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Trade Liberalization and the Profitability of Domestic Mergers


  • Gérard Gaudet
  • Rams Kanouni


It is often thought that a tariff reduction, by opening-up the domestic market to foreign firms, should lessen the need for a policy aimed at discouraging domestic mergers. This implicitly assumes that the tariff in question is sufficiently high to prevent foreign firms from selling in the domestic market. However, not all tariffs are prohibitive, so that foreign firms may be present in the domestic market before it is abolished. Furthermore, even if the tariff is prohibitive, a merger of domestic firms may render it nonprohibitive, thus inviting foreign firms to penetrate the domestic market. Using a simple example, the authors show that, in the latter two cases, abolishing the tariff may in fact make the domestic merger more profitable. Hence trade liberalization will not necessarily reduce the profitability of domestic mergers. Copyright Blackwell Publishing Ltd 2004.

Suggested Citation

  • Gérard Gaudet & Rams Kanouni, 2004. "Trade Liberalization and the Profitability of Domestic Mergers," Review of International Economics, Wiley Blackwell, vol. 12(3), pages 353-358, August.
  • Handle: RePEc:bla:reviec:v:12:y:2004:i:3:p:353-358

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    References listed on IDEAS

    1. Long, Ngo Van & Vousden, Neil, 1995. "The Effects of Trade Liberalization on Cost-Reducing Horizontal Mergers," Review of International Economics, Wiley Blackwell, vol. 3(2), pages 141-155, June.
    2. Horn, Henrik & Levinsohn, James, 2001. "Merger Policies and Trade Liberalisation," Economic Journal, Royal Economic Society, vol. 111(470), pages 244-276, April.
    3. Stephen W. Salant & Sheldon Switzer & Robert J. Reynolds, 1983. "Losses From Horizontal Merger: The Effects of an Exogenous Change in Industry Structure on Cournot-Nash Equilibrium," The Quarterly Journal of Economics, Oxford University Press, vol. 98(2), pages 185-199.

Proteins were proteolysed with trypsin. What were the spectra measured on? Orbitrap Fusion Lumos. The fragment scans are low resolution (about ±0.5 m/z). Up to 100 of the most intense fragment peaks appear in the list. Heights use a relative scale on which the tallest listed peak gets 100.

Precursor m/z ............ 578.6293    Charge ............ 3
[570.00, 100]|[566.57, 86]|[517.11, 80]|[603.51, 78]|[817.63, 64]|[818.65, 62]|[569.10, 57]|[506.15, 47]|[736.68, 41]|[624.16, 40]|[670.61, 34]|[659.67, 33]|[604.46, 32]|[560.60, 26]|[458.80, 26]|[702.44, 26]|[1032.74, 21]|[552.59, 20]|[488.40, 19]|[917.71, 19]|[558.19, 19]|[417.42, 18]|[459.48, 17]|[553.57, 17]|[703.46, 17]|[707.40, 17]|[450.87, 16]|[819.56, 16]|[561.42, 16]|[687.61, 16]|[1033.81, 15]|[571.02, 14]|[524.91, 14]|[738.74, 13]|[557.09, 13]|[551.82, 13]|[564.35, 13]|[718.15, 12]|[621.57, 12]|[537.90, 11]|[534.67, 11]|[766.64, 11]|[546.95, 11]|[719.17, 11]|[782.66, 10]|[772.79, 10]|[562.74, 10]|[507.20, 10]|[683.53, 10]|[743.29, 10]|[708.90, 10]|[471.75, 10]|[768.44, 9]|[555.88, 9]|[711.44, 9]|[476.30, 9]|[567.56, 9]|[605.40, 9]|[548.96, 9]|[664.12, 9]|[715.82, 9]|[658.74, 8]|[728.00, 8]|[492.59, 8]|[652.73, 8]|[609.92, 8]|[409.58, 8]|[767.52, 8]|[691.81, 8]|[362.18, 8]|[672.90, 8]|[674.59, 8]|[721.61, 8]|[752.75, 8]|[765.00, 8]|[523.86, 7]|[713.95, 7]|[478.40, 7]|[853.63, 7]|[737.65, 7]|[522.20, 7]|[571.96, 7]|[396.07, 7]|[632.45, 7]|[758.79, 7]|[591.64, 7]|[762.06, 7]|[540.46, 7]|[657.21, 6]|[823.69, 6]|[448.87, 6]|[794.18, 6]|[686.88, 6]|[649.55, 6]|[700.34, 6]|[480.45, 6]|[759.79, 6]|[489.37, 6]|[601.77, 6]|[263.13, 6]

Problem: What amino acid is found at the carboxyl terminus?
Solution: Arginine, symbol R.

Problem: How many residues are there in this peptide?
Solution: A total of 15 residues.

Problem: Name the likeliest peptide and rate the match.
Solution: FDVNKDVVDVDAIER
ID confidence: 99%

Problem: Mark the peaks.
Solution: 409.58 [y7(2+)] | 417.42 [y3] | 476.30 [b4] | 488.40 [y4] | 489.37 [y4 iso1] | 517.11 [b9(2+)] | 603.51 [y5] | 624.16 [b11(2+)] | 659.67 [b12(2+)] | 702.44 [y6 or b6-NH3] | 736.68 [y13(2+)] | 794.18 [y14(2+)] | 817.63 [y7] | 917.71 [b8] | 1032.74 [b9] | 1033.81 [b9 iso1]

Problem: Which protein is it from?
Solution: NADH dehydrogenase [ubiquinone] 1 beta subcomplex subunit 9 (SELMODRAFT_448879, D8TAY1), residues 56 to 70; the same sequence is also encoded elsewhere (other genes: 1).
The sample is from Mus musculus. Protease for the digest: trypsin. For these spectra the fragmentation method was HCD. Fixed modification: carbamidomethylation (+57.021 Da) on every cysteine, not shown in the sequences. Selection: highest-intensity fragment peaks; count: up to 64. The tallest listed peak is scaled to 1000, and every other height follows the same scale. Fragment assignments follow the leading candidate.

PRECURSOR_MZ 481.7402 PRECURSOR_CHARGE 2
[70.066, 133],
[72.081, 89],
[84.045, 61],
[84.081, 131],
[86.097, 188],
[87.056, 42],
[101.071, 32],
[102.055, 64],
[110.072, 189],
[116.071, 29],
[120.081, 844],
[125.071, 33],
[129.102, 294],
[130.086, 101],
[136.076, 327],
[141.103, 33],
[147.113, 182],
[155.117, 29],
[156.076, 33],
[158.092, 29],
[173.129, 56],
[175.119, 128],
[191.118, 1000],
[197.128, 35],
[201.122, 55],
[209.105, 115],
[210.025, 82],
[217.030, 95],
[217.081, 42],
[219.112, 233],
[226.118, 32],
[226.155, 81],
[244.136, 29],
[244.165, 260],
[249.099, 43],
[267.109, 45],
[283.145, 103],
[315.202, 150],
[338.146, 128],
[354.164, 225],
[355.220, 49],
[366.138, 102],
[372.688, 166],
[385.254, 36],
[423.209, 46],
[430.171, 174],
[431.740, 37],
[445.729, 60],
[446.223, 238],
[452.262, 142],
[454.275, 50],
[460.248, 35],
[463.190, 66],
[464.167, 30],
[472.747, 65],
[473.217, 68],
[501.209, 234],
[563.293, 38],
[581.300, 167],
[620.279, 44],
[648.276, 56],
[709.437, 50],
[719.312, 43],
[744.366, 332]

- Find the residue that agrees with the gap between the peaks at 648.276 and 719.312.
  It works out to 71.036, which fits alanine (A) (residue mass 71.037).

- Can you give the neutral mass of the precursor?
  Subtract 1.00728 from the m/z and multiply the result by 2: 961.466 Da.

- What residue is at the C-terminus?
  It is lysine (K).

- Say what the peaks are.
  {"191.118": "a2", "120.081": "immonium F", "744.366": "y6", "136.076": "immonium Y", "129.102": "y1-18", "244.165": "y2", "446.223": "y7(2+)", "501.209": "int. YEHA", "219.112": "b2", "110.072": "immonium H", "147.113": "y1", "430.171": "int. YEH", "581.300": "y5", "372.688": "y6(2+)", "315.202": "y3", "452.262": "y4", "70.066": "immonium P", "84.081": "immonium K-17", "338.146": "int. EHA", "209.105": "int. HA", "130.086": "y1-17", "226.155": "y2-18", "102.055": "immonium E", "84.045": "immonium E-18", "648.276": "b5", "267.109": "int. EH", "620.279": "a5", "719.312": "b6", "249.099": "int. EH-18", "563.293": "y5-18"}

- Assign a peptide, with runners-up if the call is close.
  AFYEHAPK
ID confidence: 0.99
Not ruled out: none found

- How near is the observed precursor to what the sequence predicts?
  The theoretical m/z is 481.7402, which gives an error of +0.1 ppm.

4. Barros, Pedro P. & Cabral, Luis, 1994. "Merger policy in open economies," European Economic Review, Elsevier, vol. 38(5), pages 1041-1055, May.
    5. David R. Collie, 2003. "Mergers and Trade Policy under Oligopoly," Review of International Economics, Wiley Blackwell, vol. 11(1), pages 55-71, February.
    6. Gaudet, Gerard & Salant, Stephen W, 1991. "Increasing the Profits of a Subset of Firms in Oligopoly Models with Strategic Substitutes," American Economic Review, American Economic Association, vol. 81(3), pages 658-665, June.
    7. Ross, Thomas W., 1988. "On the price effects of mergers with freer trade," International Journal of Industrial Organization, Elsevier, vol. 6(2), pages 233-246.
    8. Morton I. Kamien & Israel Zang, 1990. "The Limits of Monopolization Through Acquisition," The Quarterly Journal of Economics, Oxford University Press, vol. 105(2), pages 465-499.
    9. Rod Falvey, 1998. "Mergers in Open Economies," The World Economy, Wiley Blackwell, vol. 21(8), pages 1061-1076, November.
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    Cited by:

    1. Martin Chalkley & Geoff Stewart, 2011. "Trade Liberalisation, Market Structure and the Incentive to Merge," The World Economy, Wiley Blackwell, vol. 34(8), pages 1327-1347, August.
    2. Martin Chalkley & Geoff Stewart, 2011. "International trade and the incentive for merger," Applied Economics, Taylor & Francis Journals, vol. 43(13), pages 1673-1677.
    3. Kenji Fujiwara & Ngo Van Long, 2012. "Welfare Effects of Reducing Home Bias in Government Procurements: A Dynamic Contest Model," Review of Development Economics, Wiley Blackwell, vol. 16(1), pages 137-147, February.

    More about this item

    JEL classification:

    • G34 - Financial Economics - - Corporate Finance and Governance - - - Mergers; Acquisitions; Restructuring; Corporate Governance
    • G30 - Financial Economics - - Corporate Finance and Governance - - - General
    • K23 - Law and Economics - - Regulation and Business Law - - - Regulated Industries and Administrative Law
    • F12 - International Economics - - Trade - - - Models of Trade with Imperfect Competition and Scale Economies; Fragmentation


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